UPSC Exam: RSTV – India’s World: India-Vietnam Bilateral Ties


Anchor : Tracy Shilshi
Speakers : Ambassador Rajiv Kumar Bhatia, Distinguished Fellow, Gateway House; Harsh V Pant, Head, Strategic Studies, Observer Research Foundation (ORF) and Brig (Retd.) Vinod Anand, Senior Fellow, VIF

Importance of this Episode:

  • The episode assumes importance as it took place in the immediate backdrop of Vietnamese President, Trần Đại Quang’s visit to India.
  • The episode aimed to discuss, the latest developments between the two countries and as to how these developments would boost India’s and Vietnam’s focus on creating an extended neighbourhood in the Asia-Pacific region.


Highlights of the Visit:

  • The highlights could be described as the ‘continuation and consolidation’ of the relationship.
  • During this visit, MOU’s were signed in three areas, namely: nuclear cooperation, agriculture and trade. In the light of India’s ‘Act-East’ policy, it is believed that each of these agreements is going to strengthen ties between the two nations. Importantly, President Quang also backed India’s membership into the UN’s Security Council.
  • It is clear and evident that both the countries expressed immense satisfaction over the excellent state of ‘Comprehensive, Strategic Partnership’.
  • The situation in South-East Asia has been changing rapidly, and thus India and Vietnam, which are close partners, need to consult each other at the highest political levels from time to time.
  • It was a positive visit and that the visit has shown that there are many areas in which the two countries can cooperate.
  • This visit also marked the 45th year of Indo-Vietnam diplomatic relations.
  • The importance of maritime security was spoken about at the ‘ASEAN-India Commemorative Summit’.
  • The Vietnamese President inaugurated a Centre for Vietnamese study in New Delhi.


Analysis by the Experts:

  • The regional politics in both India as well as Vietnam have gone on to evolve in a similar manner: our similar concerns and apprehensions, and ambitions- the latter stemming from our need for a balance of power in the region. This has created the grounds for a convergence of interests.
  • Both India and Vietnam assess and prioritize their relationship on very similar terms- thus we have seen a relationship that has evolved between them and the major powers such as the US as a legacy issue of the cold-war and also one which is very forward looking, project-oriented.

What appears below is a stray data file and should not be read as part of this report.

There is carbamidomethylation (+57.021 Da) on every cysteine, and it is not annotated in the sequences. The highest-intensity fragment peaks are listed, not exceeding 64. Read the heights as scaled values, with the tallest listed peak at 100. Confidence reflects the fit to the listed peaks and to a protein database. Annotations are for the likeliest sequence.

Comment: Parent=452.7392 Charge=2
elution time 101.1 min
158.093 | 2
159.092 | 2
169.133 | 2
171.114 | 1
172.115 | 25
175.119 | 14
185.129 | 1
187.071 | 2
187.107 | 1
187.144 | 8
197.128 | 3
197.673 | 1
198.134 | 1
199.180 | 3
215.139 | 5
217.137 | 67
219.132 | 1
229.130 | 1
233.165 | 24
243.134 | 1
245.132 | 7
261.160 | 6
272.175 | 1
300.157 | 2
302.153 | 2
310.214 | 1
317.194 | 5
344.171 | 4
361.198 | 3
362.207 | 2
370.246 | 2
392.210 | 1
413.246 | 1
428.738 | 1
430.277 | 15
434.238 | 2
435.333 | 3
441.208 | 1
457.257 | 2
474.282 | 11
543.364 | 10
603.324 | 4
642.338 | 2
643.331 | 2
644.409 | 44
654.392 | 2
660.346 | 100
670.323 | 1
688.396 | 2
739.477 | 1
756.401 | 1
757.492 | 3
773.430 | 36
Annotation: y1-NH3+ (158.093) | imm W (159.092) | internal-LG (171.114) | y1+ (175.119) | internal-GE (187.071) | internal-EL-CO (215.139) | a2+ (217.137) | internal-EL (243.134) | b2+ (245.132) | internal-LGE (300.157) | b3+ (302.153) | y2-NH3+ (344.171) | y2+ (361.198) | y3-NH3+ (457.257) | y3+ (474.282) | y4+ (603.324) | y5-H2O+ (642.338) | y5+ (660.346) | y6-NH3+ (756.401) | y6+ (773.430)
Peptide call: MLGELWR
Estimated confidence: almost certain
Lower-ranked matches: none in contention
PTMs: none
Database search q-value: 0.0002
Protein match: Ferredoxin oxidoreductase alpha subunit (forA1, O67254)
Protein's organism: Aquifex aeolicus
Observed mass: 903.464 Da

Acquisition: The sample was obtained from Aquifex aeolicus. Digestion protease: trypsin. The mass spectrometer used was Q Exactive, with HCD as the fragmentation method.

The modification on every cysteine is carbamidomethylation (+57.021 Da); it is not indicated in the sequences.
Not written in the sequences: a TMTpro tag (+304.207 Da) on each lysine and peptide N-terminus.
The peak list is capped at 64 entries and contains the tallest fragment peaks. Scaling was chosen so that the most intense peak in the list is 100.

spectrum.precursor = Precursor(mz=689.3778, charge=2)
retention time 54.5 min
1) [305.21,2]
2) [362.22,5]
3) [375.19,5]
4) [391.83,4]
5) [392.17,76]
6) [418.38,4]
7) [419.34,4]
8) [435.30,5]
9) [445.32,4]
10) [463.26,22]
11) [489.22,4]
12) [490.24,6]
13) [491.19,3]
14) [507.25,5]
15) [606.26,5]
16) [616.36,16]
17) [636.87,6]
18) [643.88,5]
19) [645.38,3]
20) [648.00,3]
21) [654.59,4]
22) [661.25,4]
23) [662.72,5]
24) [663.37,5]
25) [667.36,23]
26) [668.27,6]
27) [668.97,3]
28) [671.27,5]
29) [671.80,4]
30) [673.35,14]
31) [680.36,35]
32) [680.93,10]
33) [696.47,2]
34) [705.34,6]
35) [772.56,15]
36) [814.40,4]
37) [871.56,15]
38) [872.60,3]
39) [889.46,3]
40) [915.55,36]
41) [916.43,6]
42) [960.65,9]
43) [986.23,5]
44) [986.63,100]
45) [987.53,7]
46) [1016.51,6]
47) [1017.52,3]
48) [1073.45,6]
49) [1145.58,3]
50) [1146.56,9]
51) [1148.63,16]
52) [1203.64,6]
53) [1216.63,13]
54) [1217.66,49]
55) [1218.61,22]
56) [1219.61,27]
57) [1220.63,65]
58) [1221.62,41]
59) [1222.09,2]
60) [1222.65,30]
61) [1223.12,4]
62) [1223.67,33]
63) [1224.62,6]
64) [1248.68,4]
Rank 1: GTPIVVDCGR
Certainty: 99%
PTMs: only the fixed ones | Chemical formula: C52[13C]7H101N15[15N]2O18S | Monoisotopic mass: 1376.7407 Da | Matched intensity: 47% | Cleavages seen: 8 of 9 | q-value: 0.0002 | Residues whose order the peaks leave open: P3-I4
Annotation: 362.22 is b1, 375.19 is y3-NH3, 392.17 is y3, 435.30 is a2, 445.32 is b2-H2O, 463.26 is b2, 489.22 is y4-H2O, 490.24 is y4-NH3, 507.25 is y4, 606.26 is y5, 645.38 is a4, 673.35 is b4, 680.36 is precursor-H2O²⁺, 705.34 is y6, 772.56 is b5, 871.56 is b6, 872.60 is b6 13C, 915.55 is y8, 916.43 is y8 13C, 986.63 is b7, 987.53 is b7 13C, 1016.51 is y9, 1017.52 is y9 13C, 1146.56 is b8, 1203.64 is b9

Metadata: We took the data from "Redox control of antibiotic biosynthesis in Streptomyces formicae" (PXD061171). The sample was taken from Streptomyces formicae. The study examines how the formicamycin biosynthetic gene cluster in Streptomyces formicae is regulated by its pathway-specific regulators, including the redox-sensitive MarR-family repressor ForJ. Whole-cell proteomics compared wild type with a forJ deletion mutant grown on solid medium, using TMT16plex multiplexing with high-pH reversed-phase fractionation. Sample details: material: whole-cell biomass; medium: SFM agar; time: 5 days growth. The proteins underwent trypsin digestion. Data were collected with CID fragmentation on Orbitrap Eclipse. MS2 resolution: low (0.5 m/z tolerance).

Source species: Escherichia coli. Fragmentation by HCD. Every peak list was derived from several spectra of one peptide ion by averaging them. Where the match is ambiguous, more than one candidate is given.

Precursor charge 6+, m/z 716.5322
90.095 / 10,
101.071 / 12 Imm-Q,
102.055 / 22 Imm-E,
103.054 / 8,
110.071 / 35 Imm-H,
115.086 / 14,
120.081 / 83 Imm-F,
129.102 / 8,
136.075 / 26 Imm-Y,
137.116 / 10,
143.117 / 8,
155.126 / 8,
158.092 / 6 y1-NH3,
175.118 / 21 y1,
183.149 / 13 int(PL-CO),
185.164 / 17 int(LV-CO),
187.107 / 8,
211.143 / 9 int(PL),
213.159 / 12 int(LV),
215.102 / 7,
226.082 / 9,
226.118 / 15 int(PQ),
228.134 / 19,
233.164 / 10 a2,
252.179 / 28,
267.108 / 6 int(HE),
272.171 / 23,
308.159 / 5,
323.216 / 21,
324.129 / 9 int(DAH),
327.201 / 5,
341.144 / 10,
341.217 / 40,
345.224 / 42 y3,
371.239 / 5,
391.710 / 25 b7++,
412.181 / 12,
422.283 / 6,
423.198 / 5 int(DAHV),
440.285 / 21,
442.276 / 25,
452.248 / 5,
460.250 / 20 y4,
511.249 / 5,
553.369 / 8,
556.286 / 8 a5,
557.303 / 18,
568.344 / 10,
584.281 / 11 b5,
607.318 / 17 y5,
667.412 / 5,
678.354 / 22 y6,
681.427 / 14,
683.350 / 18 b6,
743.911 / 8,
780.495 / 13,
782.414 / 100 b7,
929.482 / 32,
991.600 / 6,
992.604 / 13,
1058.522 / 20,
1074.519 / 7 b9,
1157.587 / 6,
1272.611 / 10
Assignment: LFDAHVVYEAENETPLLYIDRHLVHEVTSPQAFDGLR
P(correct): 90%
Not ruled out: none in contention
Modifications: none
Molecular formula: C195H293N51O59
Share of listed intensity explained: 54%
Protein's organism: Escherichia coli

• The MOU’s signed in the recent visit have taken place largely because of a general feeling of satisfaction that the two nations have for each other in the relationship over the last decade.
  • India has been consistently supporting the idea of ‘Freedom of Navigation’ and the unimpeded flow of commerce along the sea lanes of communication which supports Vietnam’s position as well as the other countries who need to constantly assert themselves against Chinese influence in the South China Sea (SCS) region.
  • India supports the idea of Asian centrality in the SCS and that India is adhering to international laws and UN Convention on the Law of the Sea (UNCLOS).
  • The Vietnamese have been very consistent in saying that they support India’s Act East Policy; they also acknowledge that India is a major player in the East-Asian region, and that India can play the role of a balancer in the region. Two explanations can be offered here- one on the politico-strategic side, and the other on the economic side. On the politico-strategic side, there is an expectation that India would take the concept of Indo-Pacific seriously; it was on this concept that there was complete convergence and agreement between the visiting Vietnamese President and the Indian leadership. On the economic side, both the governments may be of the opinion that the trends are not as positive as they would like it to be. Bilateral trade is still limited; the two countries have given to themselves the target of $ 15 Billion USD by 2020; also the number of Indian companies operating in Vietnam and on-going projects have been steadily on the increase. It is hoped that both on the strategic and economic side that there would be more tangible progress in the coming months.